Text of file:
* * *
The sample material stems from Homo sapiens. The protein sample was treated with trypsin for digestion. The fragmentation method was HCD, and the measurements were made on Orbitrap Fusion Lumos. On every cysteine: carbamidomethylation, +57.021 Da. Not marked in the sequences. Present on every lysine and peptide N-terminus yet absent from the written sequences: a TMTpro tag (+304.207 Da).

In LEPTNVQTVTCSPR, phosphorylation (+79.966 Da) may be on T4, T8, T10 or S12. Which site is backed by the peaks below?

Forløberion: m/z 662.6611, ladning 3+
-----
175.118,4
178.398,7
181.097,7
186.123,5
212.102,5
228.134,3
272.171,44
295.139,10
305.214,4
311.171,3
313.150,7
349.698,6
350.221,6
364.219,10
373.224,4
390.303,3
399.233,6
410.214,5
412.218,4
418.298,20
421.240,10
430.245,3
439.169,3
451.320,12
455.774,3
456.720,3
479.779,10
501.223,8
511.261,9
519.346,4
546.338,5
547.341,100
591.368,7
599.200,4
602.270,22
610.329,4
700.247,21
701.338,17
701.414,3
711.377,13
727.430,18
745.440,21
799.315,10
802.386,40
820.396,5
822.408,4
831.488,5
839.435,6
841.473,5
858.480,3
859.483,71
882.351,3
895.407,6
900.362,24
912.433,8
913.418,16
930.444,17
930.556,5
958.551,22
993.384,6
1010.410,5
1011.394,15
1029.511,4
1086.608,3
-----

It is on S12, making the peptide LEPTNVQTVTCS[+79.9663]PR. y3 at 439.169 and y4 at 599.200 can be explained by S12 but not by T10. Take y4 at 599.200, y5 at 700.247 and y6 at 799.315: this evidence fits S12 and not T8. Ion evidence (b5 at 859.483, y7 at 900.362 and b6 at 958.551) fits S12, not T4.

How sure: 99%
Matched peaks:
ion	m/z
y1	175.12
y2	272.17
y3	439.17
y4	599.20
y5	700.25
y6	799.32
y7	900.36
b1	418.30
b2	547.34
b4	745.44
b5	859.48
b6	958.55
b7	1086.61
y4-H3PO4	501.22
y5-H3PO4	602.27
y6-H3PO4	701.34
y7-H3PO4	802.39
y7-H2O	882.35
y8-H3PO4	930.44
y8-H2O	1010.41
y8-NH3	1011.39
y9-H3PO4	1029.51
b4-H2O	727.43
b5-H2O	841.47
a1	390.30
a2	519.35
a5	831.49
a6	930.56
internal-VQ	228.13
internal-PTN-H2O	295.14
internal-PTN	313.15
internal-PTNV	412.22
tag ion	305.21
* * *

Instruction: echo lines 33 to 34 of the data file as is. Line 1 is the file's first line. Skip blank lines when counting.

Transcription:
511.261,9
519.346,4